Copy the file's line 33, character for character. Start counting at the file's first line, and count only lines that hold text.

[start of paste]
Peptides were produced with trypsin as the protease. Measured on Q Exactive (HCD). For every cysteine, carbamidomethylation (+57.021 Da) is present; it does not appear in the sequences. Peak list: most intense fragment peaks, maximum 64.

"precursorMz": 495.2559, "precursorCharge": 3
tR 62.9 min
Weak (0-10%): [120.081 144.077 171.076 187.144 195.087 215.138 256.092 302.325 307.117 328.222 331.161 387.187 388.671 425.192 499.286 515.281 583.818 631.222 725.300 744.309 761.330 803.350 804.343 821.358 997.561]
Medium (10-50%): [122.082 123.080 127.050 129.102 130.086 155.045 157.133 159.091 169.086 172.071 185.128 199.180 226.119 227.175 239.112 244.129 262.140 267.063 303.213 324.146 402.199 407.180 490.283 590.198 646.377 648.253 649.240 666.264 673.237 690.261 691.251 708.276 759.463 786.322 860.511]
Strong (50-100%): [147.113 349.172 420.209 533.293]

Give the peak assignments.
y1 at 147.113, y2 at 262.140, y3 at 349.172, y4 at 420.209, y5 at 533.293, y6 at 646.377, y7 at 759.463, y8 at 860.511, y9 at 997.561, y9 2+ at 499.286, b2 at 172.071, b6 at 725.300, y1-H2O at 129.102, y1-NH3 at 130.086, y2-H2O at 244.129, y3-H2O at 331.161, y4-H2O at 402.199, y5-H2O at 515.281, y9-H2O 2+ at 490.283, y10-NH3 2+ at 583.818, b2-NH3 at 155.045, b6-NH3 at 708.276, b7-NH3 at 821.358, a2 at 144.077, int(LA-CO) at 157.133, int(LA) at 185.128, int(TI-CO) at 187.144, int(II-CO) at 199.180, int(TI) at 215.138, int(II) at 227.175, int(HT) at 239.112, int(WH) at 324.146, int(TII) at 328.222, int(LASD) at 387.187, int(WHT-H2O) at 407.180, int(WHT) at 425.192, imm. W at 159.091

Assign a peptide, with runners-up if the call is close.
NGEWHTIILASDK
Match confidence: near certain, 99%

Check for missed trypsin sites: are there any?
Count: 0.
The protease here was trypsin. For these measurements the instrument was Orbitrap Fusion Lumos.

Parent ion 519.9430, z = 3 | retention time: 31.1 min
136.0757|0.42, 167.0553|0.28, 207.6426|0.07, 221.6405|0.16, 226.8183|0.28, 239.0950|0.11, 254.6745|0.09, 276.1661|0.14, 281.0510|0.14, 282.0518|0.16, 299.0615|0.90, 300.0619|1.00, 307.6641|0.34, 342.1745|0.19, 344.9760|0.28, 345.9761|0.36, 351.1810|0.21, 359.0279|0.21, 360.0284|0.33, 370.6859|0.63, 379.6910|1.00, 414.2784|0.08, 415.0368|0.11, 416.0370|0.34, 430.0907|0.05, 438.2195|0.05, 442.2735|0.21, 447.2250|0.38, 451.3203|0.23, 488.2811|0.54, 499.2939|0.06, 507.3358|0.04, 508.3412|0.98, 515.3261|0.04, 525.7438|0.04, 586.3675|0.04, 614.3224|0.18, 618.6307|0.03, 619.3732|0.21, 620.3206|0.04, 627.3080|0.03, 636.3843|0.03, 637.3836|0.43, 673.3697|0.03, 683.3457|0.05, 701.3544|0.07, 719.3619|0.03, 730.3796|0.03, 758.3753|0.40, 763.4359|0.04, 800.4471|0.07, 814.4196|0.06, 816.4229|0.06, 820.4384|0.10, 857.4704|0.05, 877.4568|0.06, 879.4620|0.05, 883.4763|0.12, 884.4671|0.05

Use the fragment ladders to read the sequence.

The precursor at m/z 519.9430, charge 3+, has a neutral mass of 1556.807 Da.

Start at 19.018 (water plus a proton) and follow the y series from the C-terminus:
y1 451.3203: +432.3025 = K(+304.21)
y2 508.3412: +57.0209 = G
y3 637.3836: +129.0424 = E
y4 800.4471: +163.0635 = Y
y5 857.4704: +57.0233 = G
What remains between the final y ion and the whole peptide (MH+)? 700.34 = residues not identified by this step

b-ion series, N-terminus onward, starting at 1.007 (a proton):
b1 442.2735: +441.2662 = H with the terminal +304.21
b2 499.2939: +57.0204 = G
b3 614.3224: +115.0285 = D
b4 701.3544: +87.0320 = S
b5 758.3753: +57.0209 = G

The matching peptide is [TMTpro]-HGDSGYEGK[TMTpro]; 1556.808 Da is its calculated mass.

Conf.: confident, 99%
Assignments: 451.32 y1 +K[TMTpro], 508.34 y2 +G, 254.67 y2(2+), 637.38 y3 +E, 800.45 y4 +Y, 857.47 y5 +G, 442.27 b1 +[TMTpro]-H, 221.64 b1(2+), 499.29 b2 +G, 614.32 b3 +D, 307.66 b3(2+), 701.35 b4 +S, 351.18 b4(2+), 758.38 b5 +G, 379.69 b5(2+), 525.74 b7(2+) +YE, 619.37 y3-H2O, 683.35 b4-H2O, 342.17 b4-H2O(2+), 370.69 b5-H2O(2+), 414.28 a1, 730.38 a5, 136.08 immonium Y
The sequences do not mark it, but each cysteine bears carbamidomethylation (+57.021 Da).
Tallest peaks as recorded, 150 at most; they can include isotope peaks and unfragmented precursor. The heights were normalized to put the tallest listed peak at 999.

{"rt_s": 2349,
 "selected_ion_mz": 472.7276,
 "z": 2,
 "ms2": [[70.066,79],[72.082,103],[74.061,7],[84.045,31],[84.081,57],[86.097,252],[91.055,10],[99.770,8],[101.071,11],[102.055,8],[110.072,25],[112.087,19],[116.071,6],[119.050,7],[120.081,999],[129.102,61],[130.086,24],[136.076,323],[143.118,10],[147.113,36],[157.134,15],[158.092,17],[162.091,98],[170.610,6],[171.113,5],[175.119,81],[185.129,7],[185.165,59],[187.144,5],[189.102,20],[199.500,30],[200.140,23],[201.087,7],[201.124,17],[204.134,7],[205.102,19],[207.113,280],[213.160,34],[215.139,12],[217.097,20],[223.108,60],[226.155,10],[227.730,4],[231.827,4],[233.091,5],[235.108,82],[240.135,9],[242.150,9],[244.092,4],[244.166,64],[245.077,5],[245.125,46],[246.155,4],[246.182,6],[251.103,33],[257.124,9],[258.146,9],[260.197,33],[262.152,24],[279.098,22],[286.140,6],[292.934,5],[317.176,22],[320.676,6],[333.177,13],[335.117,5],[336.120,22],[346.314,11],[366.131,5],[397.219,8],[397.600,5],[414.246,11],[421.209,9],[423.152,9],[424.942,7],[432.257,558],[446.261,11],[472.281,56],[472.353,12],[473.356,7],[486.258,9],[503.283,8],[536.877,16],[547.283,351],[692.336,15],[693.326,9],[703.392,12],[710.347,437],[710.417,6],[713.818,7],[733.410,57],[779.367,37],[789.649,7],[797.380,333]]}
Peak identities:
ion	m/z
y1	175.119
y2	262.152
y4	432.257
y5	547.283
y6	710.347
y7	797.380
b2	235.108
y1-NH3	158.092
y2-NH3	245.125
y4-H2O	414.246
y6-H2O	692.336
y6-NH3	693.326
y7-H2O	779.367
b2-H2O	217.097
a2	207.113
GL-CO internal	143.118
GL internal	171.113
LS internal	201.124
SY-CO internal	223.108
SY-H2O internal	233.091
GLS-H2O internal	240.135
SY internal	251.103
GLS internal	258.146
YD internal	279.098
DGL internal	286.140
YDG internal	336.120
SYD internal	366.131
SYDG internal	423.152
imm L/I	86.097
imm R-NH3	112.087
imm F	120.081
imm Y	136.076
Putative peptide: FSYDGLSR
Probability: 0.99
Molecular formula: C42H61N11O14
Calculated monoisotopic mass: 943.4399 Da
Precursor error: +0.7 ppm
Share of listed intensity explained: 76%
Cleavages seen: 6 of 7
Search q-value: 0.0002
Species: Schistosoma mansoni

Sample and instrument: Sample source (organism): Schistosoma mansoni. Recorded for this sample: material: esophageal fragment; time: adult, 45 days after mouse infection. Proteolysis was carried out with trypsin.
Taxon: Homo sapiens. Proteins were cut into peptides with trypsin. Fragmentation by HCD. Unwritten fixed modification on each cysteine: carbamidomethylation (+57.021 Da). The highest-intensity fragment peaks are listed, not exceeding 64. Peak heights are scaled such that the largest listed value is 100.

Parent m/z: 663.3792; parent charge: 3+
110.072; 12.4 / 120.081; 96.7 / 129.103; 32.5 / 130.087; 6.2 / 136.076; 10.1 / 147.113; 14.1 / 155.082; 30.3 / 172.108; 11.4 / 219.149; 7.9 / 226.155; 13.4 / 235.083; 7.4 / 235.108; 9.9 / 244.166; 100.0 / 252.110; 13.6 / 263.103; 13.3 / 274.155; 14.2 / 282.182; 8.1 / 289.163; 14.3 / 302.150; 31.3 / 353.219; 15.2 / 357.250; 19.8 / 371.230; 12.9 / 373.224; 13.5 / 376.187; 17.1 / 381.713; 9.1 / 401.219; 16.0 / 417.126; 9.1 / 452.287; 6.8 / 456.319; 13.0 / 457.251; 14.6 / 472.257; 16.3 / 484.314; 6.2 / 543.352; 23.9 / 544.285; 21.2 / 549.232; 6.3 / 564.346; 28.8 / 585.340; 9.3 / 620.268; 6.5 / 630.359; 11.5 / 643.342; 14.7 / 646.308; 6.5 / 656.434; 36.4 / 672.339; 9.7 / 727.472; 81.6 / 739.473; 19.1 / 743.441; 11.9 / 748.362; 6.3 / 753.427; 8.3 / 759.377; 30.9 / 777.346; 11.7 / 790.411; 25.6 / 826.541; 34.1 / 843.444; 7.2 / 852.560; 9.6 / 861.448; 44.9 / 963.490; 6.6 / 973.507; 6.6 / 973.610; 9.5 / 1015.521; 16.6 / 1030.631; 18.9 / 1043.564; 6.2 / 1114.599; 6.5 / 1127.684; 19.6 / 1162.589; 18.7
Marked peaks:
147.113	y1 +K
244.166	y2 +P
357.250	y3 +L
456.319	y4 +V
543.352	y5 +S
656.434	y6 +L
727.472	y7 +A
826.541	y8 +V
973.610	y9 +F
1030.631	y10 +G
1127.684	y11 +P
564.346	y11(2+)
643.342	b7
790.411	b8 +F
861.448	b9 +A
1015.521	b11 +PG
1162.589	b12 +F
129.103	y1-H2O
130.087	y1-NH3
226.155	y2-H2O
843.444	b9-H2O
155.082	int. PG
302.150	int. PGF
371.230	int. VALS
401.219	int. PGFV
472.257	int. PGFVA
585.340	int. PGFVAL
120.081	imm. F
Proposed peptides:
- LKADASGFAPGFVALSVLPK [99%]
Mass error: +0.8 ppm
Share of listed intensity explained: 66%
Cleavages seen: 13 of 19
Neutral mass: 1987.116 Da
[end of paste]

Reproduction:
Conf.: confident, 99%